Fire tends to play a key part in a lot of survival situations. Being prepared for these situations can make surviving them a bit easier. Having some ready made tinder that will take a spark and get a fire going in a few seconds can save a lot of time searching for material in the wild. There are some very common materials that are readily available for you to use to make some homemade tinder.
Vaseline soaked cotton wool balls
This is a well-known homemade form of tinder and it works very well. As the name suggests it is a cotton wool ball covered in petroleum jelly (Vaseline). They are very simple to make. Take a cotton wool ball (ensuring it is 100% cotton) and cover it with Vaseline. Be careful not to completely saturate the cotton as you need some dry fibers to take a flame (this is particularly important if you are using a fire steel or magnesium rod).
Cotton takes a spark very easily and once soaked in Vaseline it will burn for a long time.
They are light weight and take up next to no space in your survival kit or bug out bag.
They are very cheap to buy and make.
Messy to make
If too much Vaseline is used, it can become harder to light.
To light a fire, pull the cotton wool ball apart slightly (making it fluffy), put a spark to it and then build your fire around the burning ball.
This is another relatively simple method of creating your own tinder but brings in a bit of science.
Basically it is using the process of pyrolysis (in very basic terms – the process of chemically altering a material by using heat) to turn a piece of material into ready-made tinder.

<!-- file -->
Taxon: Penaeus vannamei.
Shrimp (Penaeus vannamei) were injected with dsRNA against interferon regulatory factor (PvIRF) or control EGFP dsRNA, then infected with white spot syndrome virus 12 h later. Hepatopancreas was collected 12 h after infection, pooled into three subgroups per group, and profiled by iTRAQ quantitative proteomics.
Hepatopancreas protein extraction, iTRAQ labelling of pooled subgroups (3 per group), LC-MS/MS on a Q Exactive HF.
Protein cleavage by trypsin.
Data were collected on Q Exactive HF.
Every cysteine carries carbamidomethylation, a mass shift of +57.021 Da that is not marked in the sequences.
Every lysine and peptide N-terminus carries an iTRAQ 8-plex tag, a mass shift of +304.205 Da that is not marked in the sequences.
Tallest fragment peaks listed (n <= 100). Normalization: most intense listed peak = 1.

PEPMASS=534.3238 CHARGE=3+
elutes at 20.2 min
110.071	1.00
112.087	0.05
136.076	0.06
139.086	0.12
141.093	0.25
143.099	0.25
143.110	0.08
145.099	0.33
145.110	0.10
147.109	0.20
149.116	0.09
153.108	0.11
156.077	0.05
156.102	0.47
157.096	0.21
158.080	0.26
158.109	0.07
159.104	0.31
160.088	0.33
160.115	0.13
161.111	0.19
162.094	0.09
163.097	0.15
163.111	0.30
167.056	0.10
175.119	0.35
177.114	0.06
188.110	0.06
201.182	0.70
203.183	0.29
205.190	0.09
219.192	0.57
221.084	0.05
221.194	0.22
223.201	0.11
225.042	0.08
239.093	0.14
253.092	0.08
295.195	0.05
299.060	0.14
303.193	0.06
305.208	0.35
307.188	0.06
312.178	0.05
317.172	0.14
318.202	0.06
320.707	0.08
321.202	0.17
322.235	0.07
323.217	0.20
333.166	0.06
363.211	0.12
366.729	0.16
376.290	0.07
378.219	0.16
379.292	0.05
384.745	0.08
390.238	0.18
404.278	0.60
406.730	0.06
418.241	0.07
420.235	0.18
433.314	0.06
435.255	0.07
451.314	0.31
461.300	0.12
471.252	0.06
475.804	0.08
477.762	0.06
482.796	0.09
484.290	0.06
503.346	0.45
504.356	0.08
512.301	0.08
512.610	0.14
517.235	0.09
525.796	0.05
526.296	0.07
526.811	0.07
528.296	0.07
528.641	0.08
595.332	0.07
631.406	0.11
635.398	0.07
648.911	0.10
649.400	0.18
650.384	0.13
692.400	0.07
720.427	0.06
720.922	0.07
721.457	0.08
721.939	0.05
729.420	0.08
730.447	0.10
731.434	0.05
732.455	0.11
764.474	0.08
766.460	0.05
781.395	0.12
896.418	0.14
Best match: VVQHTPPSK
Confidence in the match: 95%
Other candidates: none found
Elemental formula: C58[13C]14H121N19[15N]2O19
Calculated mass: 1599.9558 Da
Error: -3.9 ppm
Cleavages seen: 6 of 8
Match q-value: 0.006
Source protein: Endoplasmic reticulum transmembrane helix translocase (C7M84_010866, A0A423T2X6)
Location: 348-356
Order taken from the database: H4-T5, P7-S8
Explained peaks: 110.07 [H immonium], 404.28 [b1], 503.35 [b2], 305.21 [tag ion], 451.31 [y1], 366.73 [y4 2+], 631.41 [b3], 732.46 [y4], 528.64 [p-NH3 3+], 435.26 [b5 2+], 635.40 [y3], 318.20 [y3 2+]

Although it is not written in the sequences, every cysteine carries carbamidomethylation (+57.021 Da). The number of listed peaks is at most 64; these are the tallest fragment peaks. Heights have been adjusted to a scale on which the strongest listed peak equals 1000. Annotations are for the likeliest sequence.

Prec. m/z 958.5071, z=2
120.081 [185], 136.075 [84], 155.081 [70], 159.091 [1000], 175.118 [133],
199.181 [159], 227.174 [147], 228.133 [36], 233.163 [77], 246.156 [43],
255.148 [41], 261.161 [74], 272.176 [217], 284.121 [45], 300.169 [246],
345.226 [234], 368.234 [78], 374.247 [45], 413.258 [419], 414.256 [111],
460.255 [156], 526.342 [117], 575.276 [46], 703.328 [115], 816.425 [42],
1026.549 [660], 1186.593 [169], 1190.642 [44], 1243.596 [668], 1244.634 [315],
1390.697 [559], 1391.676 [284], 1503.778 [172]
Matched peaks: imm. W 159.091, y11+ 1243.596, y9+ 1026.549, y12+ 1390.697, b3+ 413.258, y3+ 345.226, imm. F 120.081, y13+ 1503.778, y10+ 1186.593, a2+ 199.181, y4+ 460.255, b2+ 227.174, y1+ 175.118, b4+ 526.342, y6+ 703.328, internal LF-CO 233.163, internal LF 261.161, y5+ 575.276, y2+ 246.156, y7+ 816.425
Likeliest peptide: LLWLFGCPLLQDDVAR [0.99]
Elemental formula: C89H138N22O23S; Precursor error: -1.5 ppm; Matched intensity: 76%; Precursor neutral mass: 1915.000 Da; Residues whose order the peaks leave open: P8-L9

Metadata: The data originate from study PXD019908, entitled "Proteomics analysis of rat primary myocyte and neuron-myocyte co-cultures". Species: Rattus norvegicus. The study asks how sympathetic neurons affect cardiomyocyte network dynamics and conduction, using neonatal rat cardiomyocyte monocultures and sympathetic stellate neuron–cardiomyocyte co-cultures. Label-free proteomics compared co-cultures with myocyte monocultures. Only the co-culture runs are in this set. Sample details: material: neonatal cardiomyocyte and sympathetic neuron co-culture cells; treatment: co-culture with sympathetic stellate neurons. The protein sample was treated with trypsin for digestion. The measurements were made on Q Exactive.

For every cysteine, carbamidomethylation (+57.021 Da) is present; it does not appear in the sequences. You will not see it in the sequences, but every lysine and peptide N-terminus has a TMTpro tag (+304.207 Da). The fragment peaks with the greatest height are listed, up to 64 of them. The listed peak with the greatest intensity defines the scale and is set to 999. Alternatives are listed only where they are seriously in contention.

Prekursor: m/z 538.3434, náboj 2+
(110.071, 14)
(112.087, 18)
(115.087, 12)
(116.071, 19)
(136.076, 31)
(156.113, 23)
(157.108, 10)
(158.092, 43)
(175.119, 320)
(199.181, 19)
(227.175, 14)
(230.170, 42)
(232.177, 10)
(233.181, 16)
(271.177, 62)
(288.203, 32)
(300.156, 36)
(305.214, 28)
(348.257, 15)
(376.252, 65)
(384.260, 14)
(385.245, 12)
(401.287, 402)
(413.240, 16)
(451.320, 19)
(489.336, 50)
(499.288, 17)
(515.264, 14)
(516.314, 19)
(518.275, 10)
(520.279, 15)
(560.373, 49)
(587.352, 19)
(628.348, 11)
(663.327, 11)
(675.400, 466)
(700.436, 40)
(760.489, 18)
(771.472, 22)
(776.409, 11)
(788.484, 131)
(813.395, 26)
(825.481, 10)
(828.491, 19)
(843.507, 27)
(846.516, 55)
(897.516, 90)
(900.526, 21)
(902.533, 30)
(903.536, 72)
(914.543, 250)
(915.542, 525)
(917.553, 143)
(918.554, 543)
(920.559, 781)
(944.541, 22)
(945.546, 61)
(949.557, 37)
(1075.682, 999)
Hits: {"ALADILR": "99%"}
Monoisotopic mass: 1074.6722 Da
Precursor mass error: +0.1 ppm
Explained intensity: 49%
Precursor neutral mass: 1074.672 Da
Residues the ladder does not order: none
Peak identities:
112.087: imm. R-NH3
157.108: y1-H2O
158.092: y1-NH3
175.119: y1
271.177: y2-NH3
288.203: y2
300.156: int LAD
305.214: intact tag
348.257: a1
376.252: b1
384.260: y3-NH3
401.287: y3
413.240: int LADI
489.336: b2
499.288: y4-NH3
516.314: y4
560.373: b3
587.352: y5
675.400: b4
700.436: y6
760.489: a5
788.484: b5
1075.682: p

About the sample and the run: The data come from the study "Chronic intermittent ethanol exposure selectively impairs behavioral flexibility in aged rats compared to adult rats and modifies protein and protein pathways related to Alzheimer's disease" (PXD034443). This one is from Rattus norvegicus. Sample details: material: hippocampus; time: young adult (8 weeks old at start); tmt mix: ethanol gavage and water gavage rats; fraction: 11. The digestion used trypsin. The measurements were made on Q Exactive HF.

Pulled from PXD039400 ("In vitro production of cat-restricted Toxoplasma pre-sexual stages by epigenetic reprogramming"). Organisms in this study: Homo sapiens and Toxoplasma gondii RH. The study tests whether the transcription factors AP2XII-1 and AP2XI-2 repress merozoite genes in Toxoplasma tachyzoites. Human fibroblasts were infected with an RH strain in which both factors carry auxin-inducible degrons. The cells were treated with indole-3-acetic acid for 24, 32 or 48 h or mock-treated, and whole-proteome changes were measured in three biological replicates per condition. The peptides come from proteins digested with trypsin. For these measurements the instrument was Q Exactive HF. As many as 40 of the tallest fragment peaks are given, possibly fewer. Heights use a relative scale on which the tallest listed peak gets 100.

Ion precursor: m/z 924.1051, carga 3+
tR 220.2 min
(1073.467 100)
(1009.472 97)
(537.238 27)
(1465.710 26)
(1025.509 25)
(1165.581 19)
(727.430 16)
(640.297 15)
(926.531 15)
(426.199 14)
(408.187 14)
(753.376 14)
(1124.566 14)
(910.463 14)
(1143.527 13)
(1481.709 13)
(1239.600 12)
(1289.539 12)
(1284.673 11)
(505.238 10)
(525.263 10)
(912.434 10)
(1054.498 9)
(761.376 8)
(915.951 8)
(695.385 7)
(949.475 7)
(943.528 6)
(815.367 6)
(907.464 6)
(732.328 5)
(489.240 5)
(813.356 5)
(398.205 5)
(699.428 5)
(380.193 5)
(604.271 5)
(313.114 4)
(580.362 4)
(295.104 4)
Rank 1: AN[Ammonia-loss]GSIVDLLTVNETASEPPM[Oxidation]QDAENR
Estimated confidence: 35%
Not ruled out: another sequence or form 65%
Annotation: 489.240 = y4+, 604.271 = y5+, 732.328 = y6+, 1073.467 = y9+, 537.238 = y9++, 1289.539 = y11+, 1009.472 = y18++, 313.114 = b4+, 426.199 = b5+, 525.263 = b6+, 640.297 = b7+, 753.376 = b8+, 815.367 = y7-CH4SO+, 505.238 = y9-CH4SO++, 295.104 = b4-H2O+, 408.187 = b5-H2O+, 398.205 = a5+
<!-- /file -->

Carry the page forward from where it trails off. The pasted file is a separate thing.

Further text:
To make your own char cloth, you will need to cut some material from an old t shirt or other apparel. Only use 100% cotton. T shirts work great! Cut the material into small squares.
These squares then get placed into a tin which can be tightly sealed shut. A small hole needs to be placed in the tin (about the size of a nail) to allow for smoke to escape. Once the tin is sealed, place it over a fire. You will see smoke coming out of the hole made with the nail. Keep the tin over the fire until the smoke stops. Cover the hole and let everything cool off.
Once you open the tin you should have your own char cloth ready to take a spark.
Small size makes it light to carry around
It takes a spark amazingly well.
It is pretty quick to make.
Potentially can be frustrating if you make the hole in your tin too big, this will allow oxygen inside causing your material to catch fire as opposed to heat up.
There is a chance you could ignite it unexpectedly as it will catch even a small spark.
Tumble dryer lint
The fluffy stuff that builds up on the inside of your dryer’s door takes a spark remarkably well. This is ready-made tinder (as long as it is dry) and it takes no effort to make it. You simply collect it!
Easy to get hold of
Takes a spark easily
Burns very quickly
Lint from synthetic materials will not burn well
Another method that takes very little effort. Crumpled up newspaper makes great tinder. It will take a spark and burn long enough to get a reasonable fire going around it.
Can be stored in a bag with no hassle
No preparation needed. Just crumple it up and put a spark to it.
Won’t light if it gets wet
Burns quicker than other tinder’s mentioned
Sawdust and paraffin wax
Place sawdust over a cooking tray. Cover the sawdust with melted wax. Place in the fridge to cool before cutting the end product into 1 – 2 inch squares for your kit.
Burns for a long time and at a high temperature
Can make a lot of it in one go
Can stick together if not stored appropriately (wrap in foil)
Can be difficult to catch a spark. Best if used with the flame from a match or lighter.
Experiment making different types of tinder. See which ones most easily hold a spark and flame under differing conditions.
Practice makes perfect!